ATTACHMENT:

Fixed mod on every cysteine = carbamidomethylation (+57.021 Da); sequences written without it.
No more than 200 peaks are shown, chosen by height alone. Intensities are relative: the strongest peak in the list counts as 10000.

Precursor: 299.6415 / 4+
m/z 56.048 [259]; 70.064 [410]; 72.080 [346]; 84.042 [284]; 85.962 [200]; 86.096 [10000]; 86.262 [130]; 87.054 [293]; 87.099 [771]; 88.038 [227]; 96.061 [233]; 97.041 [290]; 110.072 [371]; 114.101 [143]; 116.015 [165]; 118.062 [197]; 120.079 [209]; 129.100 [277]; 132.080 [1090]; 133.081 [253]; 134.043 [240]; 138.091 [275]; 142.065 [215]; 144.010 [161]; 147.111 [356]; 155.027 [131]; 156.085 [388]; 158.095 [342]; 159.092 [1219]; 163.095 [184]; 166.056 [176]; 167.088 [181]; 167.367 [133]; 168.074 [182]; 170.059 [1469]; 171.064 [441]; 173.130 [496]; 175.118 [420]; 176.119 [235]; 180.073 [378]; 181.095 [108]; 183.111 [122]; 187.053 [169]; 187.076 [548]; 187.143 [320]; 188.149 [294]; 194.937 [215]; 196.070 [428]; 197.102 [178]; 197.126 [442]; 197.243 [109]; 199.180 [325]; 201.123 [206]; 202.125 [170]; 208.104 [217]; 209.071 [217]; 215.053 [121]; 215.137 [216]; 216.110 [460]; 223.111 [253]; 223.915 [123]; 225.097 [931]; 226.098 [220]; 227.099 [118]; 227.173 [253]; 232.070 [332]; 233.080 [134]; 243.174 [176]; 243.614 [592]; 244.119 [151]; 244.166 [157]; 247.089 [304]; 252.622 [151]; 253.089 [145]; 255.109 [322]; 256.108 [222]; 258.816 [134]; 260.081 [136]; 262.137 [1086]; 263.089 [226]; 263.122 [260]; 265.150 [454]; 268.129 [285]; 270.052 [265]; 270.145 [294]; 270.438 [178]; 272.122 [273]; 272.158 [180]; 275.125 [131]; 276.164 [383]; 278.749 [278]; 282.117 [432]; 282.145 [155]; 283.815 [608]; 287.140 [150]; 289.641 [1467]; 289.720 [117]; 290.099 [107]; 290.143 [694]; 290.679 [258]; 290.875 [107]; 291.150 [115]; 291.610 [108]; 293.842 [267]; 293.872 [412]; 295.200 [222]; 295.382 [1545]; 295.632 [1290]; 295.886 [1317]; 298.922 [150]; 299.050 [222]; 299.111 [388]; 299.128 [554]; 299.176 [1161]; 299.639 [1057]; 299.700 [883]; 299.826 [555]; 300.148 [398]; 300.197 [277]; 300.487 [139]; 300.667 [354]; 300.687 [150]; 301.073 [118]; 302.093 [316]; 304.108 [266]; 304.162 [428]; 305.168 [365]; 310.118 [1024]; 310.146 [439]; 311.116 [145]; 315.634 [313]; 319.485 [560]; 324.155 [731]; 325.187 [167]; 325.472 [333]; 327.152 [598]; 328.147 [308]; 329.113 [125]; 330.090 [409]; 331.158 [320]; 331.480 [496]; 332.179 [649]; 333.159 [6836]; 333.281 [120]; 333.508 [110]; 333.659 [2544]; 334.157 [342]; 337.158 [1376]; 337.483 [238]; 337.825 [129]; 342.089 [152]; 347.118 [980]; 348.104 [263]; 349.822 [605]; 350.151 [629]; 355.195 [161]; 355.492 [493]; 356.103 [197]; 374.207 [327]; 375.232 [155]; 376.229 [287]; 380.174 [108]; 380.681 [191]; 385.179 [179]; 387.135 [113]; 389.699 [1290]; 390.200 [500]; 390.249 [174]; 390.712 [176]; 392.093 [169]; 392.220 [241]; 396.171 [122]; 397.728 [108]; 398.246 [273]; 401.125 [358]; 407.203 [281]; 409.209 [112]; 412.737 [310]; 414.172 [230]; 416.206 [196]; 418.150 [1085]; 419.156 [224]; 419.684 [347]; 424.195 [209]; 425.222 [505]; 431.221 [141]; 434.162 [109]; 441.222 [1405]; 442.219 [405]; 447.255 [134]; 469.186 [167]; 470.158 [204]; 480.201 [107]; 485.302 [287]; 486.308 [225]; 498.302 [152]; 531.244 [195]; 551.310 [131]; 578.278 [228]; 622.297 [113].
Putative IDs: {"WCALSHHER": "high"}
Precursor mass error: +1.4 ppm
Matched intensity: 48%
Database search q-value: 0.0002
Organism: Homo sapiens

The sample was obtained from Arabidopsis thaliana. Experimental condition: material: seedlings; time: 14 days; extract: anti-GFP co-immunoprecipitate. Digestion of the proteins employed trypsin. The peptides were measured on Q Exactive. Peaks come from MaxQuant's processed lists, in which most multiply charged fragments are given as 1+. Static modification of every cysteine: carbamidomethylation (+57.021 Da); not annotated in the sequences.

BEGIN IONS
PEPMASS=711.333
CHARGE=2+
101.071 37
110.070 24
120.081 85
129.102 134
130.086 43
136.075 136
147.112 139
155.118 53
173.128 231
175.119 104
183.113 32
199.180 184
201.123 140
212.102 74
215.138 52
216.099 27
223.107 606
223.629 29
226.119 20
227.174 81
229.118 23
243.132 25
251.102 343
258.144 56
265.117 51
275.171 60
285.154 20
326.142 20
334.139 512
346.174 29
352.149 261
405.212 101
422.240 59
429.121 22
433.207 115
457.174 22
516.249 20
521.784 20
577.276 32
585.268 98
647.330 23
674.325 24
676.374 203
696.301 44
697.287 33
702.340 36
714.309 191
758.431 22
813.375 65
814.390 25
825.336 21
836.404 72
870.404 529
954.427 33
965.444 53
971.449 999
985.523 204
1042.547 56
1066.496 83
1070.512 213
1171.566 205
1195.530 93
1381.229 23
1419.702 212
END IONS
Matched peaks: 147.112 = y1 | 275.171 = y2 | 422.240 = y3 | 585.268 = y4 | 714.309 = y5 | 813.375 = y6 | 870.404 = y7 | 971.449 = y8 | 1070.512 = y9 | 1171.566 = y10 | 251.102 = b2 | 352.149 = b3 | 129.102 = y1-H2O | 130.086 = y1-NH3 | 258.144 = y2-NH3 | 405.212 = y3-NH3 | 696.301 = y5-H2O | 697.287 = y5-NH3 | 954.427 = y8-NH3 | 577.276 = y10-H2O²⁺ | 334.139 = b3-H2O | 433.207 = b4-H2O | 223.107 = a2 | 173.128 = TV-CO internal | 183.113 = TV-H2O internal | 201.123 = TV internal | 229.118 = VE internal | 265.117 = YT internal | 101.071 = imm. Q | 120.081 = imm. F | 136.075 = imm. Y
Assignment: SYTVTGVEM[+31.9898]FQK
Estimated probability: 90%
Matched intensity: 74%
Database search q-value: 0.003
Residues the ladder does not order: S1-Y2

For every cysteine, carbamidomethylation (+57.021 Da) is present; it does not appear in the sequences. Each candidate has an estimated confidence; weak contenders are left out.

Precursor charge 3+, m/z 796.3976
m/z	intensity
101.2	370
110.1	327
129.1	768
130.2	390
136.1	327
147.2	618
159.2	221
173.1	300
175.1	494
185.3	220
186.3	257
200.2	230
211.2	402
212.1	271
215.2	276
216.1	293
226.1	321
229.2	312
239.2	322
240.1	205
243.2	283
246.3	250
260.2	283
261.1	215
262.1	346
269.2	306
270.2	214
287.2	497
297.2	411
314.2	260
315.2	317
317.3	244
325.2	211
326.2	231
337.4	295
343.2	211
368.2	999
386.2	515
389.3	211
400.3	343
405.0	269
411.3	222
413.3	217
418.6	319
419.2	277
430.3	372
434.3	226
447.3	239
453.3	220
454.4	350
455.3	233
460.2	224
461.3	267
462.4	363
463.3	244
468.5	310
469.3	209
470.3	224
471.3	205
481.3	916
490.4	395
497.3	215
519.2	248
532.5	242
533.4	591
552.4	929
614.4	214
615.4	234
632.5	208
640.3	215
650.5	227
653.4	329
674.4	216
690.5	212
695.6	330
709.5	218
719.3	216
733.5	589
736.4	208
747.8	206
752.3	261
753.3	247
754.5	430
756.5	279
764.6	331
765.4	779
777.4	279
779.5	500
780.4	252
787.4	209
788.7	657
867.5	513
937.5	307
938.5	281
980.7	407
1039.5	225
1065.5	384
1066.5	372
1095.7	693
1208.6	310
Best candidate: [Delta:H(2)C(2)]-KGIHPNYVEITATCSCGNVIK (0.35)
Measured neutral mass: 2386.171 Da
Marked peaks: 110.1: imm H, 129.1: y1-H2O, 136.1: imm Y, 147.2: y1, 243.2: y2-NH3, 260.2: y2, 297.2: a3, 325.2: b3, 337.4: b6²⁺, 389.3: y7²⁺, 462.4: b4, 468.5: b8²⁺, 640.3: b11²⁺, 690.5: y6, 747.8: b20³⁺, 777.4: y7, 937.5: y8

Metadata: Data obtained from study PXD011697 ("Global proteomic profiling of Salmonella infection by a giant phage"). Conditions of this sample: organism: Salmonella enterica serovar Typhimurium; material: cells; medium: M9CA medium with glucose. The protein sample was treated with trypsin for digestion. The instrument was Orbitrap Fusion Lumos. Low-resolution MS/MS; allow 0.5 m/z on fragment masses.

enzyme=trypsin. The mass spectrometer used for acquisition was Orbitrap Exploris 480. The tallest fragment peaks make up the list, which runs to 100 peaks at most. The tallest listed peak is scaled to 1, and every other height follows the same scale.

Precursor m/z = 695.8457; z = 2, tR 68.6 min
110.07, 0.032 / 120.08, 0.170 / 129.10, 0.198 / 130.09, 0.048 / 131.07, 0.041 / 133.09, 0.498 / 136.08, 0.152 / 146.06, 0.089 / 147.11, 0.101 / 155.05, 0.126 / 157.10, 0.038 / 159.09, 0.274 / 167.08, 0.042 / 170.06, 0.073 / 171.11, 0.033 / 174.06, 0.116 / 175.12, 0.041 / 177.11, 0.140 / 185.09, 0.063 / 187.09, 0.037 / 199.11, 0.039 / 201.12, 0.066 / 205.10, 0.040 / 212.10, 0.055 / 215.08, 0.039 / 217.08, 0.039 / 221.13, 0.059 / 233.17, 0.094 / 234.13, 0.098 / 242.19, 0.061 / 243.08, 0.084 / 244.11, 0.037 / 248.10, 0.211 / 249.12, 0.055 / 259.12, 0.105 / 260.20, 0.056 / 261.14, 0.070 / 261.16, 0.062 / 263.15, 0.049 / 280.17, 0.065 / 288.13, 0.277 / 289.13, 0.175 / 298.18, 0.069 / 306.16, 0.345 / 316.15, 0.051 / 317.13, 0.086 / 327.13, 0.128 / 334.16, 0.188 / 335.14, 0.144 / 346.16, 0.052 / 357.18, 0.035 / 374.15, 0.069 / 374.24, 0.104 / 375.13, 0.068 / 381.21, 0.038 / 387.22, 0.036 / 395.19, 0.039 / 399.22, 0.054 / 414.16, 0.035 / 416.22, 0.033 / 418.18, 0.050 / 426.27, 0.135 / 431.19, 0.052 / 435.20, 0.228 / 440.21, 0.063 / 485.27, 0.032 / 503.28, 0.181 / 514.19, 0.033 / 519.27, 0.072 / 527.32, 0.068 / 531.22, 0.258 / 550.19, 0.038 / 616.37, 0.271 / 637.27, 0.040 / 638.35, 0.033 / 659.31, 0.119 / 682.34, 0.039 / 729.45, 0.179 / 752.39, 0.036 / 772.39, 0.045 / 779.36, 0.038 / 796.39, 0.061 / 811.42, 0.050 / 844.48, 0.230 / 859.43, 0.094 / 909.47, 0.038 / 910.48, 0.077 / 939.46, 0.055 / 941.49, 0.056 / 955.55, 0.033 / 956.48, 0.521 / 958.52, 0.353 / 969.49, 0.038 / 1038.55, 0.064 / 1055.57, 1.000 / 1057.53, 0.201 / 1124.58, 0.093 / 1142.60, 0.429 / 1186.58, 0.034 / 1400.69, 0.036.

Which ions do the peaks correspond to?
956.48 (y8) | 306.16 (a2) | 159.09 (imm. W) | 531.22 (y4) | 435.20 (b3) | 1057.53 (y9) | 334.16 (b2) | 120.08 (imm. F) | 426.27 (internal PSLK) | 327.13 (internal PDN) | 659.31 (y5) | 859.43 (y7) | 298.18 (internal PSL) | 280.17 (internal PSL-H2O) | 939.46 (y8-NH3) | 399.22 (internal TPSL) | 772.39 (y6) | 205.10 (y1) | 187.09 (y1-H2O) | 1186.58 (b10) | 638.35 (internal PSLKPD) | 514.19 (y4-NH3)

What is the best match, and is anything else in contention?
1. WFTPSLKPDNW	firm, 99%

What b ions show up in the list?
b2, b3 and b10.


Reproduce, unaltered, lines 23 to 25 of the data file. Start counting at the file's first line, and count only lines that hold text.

175.119 104
183.113 32
199.180 184